Montage vs. Long Take Wars

FMMC 101, SPRING 2011

For your next assignment, you will work in small groups (of approximately four) to shoot and edit a short video. These small groups will be formed out of your weekly discussion groups split in two. You will decide amongst yourself on the discussion boards how to split into two, and choose your teams: Montage or Long Take. You must let me know of your decision by Thursday March 3rd.

PARAMETERS:

Whichever team you are on, your video should be between 1 and 3 minutes long.  It is up to you to decide whether you want to use diegetic sound, extradiegetic sound, or no sound.

For the Montage Teams:

  • Each minute of video should have between 10 and 15 cuts.
  • You must use the full range of framing, from close up (CU) to long shot (LS), and everything in between.
  • At least one of the cuts should be a graphic match.
  • At least one of the cuts should be a match on action.
  • At least one of the cuts must signal a temporal ellipsis.
  • You must pay attention to rhythmic editing throughout.
  • You must open with a carefully chosen establishing shot and close with the same shot, but you can change elements of the mise en scene within the shot.

For the Long Take Teams:

  • No shot should be shorter than 25 seconds.
  • Within the limits of your few shots, you must use the full range of framing, from close up (CU) to long shot (LS), and everything in between.
  • At least one of the cuts should be a graphic match.
  • At least one of the cuts must signal a temporal ellipsis.
  • You must pay attention to rhythmic editing throughout.
  • Pay attention to the careful construction of verisimilitude through mise en scene and shot relation.
  • You must open with a carefully chosen establishing shot and close with the same shot, but you can change elements of the mise en scene within the shot.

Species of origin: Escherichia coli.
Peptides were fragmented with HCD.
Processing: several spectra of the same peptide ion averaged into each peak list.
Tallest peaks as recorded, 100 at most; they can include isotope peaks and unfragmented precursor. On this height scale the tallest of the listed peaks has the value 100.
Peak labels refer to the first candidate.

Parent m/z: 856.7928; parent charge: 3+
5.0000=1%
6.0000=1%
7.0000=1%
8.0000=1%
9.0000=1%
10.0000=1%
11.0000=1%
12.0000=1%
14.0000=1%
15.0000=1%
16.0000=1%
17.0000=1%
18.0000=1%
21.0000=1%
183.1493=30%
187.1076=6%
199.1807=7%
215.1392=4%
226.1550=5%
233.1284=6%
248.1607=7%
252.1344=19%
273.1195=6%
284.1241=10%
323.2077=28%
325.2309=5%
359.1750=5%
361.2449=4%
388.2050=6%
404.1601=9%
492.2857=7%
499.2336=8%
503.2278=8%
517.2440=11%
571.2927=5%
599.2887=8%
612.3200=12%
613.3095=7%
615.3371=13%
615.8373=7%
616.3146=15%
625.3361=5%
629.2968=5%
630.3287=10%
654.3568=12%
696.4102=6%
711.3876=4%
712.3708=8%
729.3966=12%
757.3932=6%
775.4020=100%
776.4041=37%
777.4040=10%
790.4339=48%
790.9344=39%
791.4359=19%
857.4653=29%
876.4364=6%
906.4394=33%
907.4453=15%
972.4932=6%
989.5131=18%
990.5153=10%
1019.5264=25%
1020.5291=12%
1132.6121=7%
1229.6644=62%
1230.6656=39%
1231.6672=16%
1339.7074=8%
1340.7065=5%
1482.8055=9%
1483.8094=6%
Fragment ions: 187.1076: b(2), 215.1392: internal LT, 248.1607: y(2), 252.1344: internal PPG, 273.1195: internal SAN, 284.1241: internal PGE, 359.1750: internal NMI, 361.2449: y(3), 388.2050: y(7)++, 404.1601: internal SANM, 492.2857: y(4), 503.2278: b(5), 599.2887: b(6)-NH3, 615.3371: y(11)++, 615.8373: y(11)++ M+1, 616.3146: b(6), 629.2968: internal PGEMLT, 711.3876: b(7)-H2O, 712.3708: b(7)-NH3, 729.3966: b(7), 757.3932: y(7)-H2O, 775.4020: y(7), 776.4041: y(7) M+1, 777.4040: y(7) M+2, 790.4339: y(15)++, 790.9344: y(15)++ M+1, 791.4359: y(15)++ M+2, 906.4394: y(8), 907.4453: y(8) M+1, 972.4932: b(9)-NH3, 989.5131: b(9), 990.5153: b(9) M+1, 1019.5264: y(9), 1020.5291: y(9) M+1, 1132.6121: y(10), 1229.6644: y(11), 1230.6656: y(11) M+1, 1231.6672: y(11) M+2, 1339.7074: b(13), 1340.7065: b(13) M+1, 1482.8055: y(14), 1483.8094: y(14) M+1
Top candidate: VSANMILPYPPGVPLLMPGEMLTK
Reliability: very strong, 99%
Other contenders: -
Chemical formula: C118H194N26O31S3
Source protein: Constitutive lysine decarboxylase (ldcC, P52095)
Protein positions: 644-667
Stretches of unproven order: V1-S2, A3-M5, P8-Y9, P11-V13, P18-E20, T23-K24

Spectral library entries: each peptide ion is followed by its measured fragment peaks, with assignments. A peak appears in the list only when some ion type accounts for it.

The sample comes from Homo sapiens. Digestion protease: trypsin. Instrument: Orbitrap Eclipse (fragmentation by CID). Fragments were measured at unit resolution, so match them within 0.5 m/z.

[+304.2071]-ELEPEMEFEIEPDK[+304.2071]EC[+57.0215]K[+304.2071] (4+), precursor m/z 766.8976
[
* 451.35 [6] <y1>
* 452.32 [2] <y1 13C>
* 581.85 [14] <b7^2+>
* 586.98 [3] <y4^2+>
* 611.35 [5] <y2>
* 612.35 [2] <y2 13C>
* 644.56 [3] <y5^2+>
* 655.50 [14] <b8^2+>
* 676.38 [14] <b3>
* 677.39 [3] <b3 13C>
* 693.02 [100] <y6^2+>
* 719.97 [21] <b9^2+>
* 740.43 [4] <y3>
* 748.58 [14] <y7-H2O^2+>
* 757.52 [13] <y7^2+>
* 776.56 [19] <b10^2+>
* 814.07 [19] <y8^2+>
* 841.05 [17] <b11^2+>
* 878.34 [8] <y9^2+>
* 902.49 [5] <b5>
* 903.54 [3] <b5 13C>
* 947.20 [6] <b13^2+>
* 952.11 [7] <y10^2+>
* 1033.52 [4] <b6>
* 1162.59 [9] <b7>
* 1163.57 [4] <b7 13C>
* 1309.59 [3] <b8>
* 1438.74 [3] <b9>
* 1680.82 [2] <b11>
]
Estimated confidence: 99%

PARAMETERS  (for all teams)

You may not use any additional people to appear in your video: that is, only people in your group can participate in this project, whether behind or in front of the camera.

Your video does not need to tell a story; consider how you might effectively communicate a brief incident or anecdote or even a thematic exploration. (Think, for example, the Damages vs. Sopranos opening credit sequences).

Be sure to pay attention to light conditions; dimly lit rooms may obscure the quality of your film.

As you prepare and shoot, keep in mind the basic rules of continuity editing: the 180 degree axis of action, eyeline matches, etc.  These protocols should be adhered to carefully, or broken only with careful consideration.

You must storyboard at least your four opening shots in advance of shooting.  Storyboard sheets will be available for download from Moodle. You will submit these opening storyboards to me when you submit your final film.

Though the basic frame of this assignment centers around shot duration and editing, don’t forget about the centrality of mise en scene. Pay careful attention to all elements of mise en scene, from costuming to sets to color to body language and performance style. Think carefully about every choice you make, from costuming to framing.

Digital Flip video cameras will be available for check out from Ethan Murphy in the equipment room (Axinn 014) From 10-12AM. (Email Ethan if you need to schedule an alternate pick up time.) For more details see: https://mediawiki.middlebury.edu/wiki/LIS/FMMC_Technology_Support Be sure to respect the check out terms and return deadlines for this equipment.

You should plan to meet as a group several times to come up with a subject for your video, to prepare the shoot, and to undertake the actual filming.